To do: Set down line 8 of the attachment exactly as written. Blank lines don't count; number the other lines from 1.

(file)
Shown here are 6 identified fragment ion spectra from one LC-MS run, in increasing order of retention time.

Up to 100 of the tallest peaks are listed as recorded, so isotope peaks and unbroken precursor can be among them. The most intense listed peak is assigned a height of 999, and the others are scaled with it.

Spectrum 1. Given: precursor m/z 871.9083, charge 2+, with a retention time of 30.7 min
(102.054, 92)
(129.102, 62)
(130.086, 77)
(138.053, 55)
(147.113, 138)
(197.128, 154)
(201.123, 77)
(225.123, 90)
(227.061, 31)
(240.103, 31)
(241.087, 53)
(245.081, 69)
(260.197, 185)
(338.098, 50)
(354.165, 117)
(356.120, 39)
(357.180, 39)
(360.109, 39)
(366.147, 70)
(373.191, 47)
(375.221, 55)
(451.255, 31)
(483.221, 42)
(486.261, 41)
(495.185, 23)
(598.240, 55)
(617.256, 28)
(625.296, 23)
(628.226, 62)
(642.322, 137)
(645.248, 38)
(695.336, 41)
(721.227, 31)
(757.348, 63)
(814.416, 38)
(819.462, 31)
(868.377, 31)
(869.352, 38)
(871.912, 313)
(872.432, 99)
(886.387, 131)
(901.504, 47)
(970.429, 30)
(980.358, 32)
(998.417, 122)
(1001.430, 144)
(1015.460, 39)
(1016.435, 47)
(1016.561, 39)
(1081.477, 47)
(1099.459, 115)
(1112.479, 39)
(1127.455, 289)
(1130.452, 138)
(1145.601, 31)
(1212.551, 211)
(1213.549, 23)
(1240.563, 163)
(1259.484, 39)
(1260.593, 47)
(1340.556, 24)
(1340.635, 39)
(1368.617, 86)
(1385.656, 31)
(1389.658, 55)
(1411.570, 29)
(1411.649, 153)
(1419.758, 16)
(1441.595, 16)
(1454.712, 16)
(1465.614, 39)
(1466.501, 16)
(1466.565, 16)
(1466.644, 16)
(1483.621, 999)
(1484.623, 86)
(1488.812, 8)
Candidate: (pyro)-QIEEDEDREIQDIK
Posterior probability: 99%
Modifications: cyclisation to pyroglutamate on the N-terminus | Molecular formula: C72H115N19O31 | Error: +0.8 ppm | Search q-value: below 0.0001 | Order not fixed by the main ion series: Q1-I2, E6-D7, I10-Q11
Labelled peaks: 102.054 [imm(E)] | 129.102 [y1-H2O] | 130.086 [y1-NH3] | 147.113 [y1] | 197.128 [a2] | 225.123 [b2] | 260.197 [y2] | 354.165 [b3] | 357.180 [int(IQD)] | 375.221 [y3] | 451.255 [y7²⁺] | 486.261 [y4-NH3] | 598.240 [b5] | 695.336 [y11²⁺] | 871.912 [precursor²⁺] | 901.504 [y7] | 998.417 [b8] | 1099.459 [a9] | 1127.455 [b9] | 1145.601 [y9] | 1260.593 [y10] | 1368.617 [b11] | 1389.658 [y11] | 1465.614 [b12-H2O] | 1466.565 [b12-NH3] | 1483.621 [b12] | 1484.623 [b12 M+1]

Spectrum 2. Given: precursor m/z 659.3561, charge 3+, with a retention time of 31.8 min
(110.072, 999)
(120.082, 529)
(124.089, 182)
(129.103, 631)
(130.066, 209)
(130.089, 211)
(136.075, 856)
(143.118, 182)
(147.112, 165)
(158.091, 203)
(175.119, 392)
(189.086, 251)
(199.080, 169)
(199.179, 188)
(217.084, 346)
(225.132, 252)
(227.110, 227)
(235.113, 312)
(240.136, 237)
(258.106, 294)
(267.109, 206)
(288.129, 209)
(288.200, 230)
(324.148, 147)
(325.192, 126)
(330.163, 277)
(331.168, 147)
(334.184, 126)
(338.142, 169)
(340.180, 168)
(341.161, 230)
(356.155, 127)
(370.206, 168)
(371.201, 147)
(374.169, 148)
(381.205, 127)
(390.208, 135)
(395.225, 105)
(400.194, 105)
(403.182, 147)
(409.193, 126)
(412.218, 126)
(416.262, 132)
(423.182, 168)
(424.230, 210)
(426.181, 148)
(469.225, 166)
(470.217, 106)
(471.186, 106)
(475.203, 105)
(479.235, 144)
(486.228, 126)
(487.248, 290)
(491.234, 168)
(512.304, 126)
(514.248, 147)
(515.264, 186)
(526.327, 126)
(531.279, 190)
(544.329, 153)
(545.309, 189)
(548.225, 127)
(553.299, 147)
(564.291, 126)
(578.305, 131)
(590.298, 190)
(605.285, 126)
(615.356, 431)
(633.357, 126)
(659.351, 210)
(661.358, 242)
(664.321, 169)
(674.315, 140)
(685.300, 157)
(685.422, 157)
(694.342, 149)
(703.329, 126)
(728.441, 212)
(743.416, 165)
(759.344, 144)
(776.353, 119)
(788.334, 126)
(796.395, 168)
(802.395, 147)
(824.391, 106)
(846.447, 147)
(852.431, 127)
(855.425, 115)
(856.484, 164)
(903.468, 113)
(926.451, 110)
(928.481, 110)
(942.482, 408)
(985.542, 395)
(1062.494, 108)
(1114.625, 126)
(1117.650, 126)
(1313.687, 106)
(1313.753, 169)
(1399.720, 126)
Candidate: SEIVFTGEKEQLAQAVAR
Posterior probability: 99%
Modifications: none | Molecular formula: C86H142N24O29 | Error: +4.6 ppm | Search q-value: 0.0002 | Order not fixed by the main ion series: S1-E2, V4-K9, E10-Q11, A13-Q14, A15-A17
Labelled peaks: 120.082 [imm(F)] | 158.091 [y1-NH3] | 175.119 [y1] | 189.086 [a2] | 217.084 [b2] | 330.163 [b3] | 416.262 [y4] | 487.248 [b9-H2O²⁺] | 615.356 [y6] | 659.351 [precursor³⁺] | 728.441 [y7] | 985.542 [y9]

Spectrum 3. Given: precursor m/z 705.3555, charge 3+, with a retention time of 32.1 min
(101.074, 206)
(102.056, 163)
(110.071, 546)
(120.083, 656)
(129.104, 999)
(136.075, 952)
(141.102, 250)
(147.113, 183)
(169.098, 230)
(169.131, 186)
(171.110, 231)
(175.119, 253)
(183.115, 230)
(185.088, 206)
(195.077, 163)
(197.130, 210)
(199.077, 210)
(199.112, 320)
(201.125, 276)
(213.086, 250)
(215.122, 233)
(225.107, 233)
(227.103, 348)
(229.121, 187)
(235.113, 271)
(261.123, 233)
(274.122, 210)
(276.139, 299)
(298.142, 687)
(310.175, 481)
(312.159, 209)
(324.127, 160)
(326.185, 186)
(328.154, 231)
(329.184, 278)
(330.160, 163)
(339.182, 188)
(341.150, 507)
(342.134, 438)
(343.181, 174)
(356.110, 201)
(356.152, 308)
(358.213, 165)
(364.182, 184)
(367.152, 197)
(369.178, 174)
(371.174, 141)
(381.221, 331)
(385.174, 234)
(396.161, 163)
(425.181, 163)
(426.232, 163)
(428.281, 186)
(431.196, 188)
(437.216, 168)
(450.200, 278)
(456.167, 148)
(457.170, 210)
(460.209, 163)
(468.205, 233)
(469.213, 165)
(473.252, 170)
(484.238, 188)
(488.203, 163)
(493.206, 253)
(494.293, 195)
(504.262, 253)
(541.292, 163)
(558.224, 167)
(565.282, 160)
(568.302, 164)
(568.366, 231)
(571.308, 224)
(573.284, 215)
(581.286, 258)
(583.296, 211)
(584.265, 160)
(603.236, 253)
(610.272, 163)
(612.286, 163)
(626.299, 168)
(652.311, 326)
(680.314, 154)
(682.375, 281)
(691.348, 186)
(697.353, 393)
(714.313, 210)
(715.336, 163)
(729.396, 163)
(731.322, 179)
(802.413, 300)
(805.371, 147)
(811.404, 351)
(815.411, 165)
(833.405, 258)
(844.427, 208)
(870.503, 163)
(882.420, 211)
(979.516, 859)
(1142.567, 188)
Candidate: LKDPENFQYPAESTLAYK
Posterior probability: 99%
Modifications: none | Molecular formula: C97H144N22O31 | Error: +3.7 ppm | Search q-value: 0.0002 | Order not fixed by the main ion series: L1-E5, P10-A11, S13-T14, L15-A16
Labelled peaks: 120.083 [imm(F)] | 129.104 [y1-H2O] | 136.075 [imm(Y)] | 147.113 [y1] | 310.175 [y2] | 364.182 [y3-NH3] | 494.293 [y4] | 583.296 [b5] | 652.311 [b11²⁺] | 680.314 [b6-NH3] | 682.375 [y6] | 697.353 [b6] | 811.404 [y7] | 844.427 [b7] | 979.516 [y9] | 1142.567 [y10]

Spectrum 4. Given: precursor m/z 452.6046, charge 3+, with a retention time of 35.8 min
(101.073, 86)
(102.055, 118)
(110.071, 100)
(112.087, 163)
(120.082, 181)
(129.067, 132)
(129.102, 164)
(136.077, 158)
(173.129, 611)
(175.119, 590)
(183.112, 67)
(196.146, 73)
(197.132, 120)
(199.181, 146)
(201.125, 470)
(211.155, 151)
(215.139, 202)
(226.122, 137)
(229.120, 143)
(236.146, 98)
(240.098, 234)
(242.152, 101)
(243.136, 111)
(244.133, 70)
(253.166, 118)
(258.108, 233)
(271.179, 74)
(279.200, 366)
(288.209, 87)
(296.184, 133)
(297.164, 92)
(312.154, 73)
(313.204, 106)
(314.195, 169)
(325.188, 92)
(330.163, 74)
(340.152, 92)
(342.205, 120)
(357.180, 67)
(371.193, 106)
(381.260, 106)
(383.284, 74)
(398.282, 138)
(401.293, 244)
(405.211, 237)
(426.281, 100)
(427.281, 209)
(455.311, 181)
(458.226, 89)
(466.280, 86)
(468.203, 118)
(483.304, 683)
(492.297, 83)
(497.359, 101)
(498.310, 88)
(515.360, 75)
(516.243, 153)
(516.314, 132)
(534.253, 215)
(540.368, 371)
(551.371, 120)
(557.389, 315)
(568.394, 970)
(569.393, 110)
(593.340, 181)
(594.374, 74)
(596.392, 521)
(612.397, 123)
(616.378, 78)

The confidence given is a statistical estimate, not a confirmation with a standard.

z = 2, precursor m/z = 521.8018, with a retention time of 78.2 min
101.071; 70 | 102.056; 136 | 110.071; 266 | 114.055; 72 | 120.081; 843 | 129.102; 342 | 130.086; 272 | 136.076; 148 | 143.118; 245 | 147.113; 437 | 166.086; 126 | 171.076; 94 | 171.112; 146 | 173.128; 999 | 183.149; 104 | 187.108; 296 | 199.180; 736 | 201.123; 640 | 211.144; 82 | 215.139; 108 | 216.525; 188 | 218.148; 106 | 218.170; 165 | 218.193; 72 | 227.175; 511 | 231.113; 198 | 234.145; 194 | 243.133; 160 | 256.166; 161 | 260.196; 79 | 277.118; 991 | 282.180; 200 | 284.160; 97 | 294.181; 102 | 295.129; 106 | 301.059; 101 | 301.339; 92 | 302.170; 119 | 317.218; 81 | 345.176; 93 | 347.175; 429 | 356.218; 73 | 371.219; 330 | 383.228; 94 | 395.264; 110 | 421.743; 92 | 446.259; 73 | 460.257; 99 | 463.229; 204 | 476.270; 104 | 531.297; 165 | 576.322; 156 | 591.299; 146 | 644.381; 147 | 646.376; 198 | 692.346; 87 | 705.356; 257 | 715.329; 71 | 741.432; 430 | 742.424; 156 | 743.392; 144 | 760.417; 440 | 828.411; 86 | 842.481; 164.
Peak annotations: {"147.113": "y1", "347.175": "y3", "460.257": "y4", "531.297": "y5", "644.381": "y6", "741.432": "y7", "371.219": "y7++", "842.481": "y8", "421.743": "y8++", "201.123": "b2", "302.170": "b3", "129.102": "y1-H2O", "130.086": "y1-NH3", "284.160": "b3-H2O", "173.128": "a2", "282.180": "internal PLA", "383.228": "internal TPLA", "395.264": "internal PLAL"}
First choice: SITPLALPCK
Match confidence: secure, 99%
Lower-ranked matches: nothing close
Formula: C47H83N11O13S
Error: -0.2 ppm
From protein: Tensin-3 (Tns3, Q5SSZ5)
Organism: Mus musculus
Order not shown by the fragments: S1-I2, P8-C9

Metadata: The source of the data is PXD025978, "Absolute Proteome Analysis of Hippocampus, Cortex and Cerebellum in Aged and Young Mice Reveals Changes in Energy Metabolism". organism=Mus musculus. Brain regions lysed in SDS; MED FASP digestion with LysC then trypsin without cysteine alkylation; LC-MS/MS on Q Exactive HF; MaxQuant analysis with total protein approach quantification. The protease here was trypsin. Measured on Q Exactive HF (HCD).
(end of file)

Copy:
(147.113, 138)